Most infections of the ear canal are caused by germs (bacteria). These germs usually clear up with antibiotic drops. An uncommon cause of persistent otitis externa is due to a fungal infection. Fungal germs are not killed by antibiotics - in fact, antibiotic and steroid ear drops can make a fungal infection worse. A fungal infection may be suspected if an otitis externa does not clear with the usual treatment. A small sample (swab) may be taken to confirm the diagnosis. Fungal infections in the ear canal are difficult to treat. It may take several weeks of antifungal ear drops and/or tablets to clear a fungal ear infection.
Middle ear infections
If the ear canal is full of discharge it may be difficult for a doctor to tell whether it is from the outer ear (otitis externa) or from a middle ear infection which has come through a burst eardrum. You may be referred to a specialist if the cause is not clear.
Sometimes the inflammation in the ear canal is a local area of a skin disorder, such as a small patch of eczema or psoriasis. The symptoms in the ear may be similar to an infection, but bacteria or fungal germs are not the cause. This is uncommon but the inflammation in the ear may flare up now and then, just as skin disorders flare up from time to time. The treatment which is usually advised is steroidal ear drops whenever symptoms flare up.
Necrotising otitis externa
This is a very rare condition and you will most likely only stand a chance of getting it if you are an elderly person with diabetes or you have a problem with your immune system. The infection spreads to the underlying bone and causes swelling of the ear canal, discharge and pain. It is mainly caused by a germ called Pseudomonas aeruginosa. It usually requires a lengthy course of antibiotic ear drops and tablets.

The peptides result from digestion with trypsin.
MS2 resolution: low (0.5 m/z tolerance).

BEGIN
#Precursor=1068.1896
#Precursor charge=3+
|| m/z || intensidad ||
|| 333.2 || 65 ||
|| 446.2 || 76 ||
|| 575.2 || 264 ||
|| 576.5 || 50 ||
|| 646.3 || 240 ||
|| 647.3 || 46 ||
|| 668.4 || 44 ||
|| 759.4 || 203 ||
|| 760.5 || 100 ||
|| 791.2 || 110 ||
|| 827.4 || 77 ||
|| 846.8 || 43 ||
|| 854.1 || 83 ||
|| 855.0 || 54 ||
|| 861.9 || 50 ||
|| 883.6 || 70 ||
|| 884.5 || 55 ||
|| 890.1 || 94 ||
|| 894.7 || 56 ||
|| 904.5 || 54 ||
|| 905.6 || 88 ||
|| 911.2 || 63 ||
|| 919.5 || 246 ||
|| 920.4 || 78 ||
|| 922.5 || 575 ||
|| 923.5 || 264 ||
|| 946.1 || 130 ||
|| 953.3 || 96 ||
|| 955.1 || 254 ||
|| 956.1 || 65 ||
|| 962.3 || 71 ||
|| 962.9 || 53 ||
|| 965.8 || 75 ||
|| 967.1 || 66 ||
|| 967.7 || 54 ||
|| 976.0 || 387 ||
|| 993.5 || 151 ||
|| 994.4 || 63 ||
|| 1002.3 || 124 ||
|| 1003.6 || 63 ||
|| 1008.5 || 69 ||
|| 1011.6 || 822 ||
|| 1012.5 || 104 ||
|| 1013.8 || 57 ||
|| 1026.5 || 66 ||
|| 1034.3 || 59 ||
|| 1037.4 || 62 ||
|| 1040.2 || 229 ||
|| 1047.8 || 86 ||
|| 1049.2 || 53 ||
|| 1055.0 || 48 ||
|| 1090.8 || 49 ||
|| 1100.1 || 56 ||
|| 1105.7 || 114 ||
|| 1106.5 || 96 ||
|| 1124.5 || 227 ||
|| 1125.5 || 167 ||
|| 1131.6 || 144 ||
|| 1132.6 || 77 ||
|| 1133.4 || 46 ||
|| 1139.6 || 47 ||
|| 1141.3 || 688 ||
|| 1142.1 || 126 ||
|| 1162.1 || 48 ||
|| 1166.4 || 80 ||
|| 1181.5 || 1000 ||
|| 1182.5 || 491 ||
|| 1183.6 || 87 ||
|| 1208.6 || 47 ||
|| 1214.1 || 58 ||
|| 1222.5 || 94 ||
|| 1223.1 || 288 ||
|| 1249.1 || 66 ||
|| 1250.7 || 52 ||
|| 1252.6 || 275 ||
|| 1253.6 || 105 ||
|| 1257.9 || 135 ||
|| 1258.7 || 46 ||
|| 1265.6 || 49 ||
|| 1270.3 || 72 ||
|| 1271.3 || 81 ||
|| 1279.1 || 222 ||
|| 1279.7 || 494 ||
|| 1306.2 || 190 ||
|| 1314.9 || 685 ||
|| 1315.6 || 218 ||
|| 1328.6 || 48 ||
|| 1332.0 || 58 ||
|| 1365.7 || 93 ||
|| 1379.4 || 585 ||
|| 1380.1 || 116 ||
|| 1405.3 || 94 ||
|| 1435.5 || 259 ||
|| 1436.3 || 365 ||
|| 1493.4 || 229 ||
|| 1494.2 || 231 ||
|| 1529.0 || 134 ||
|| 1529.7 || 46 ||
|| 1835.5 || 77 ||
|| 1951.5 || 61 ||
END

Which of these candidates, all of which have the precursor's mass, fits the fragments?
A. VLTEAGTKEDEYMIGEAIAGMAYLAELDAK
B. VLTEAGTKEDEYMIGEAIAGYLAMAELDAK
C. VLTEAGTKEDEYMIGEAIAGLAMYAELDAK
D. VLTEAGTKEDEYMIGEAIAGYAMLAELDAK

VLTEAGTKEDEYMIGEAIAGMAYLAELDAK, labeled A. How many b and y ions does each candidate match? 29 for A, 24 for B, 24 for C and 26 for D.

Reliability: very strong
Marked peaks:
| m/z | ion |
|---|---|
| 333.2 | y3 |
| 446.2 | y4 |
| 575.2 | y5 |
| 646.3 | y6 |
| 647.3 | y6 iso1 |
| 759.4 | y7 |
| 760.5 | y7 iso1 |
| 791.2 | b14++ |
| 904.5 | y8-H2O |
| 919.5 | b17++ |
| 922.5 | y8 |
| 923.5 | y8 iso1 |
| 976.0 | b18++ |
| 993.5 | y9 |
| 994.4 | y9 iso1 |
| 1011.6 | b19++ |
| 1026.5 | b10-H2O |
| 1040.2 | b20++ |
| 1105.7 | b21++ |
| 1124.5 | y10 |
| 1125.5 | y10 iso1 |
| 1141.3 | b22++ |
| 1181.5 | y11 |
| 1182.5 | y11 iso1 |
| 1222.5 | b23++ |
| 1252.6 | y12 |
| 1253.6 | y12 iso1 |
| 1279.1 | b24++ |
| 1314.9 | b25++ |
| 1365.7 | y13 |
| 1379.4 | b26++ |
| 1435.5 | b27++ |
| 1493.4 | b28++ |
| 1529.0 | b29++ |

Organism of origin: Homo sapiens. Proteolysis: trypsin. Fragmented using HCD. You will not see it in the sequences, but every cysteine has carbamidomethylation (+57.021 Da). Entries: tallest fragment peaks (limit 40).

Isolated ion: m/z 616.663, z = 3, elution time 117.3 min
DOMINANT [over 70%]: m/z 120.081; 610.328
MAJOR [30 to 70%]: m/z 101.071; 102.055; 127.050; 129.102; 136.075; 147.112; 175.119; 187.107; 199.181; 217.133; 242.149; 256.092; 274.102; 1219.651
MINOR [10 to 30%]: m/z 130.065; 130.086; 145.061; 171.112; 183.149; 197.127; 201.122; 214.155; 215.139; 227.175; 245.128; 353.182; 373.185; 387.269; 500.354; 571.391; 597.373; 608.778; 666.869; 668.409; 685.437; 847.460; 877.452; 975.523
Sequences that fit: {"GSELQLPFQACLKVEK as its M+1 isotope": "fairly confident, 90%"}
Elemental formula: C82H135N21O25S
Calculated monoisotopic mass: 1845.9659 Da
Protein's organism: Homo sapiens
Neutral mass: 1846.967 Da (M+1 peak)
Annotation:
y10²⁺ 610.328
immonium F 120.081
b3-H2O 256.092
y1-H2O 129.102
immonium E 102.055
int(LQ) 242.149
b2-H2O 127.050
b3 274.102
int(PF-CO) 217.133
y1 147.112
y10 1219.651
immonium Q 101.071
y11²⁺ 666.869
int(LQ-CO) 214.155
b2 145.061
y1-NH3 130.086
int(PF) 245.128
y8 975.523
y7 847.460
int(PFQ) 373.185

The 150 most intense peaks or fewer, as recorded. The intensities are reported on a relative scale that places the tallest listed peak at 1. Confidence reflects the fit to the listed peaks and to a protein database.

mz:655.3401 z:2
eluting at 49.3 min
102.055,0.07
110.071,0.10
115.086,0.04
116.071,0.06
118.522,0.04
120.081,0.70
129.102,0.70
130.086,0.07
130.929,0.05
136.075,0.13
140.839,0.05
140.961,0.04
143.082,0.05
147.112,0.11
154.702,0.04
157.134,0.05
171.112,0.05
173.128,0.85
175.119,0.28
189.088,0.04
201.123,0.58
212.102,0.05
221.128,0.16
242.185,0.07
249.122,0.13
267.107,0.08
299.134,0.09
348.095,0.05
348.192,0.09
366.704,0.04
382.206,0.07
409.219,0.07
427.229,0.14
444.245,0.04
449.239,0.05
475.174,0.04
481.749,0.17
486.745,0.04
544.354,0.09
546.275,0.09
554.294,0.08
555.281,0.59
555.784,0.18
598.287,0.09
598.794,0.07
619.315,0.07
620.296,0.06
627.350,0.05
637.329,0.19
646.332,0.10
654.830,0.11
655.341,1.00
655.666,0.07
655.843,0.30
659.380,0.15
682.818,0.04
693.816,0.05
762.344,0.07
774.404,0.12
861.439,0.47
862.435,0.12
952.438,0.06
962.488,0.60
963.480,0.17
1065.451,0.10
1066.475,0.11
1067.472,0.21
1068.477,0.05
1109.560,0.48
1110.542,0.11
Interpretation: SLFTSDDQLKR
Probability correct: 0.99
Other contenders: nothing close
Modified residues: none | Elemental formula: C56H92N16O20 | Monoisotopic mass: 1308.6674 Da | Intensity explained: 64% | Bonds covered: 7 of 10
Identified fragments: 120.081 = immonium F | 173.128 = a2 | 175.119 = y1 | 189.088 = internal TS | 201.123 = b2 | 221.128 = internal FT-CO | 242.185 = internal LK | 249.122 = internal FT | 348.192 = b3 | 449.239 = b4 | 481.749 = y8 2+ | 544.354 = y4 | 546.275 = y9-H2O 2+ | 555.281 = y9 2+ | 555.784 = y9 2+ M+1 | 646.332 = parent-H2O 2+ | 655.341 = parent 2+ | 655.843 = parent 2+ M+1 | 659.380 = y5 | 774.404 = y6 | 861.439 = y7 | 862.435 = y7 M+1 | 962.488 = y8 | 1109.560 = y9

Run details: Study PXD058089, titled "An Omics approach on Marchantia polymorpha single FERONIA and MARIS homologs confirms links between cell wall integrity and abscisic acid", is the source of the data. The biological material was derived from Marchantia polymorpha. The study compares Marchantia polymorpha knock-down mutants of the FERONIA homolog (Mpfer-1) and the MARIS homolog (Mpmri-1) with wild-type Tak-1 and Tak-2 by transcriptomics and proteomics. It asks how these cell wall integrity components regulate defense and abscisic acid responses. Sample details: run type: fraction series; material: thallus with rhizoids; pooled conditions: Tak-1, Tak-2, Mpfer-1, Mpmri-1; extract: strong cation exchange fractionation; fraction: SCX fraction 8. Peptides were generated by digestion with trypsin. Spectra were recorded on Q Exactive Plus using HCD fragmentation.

Referral to a specialist
This may be needed for such measures as cleaning the ear canal of discharge, if a fungal infection is suspected, or for a more detailed examination of the ear.
Preventing otitis externa
Otitis externa has a tendency to come back (recur). It is less likely to recur if you follow the advice given above in the section 'Sensitive ears'. In short, try to keep the ear canal dry and avoid soap or shampoo from getting in. The most important thing is to avoid scratching or poking the ear canal with fingers, towels, cotton wool buds or anything else.
Further reading & references
- Otitis externa; NICE CKS, August 2012
- Kesser BW; Assessment and management of chronic otitis externa. Curr Opin Otolaryngol Head Neck Surg. 2011 Oct;19(5):341-7. doi: 10.1097/MOO.0b013e328349a125.
Disclaimer: This article is for information only and should not be used for the diagnosis or treatment of medical conditions. EMIS has used all reasonable care in compiling the information but make no warranty as to its accuracy. Consult a doctor or other health care professional for diagnosis and treatment of medical conditions. For details see our conditions.
Dr Tim Kenny
Dr Laurence Knott
Dr Helen Huins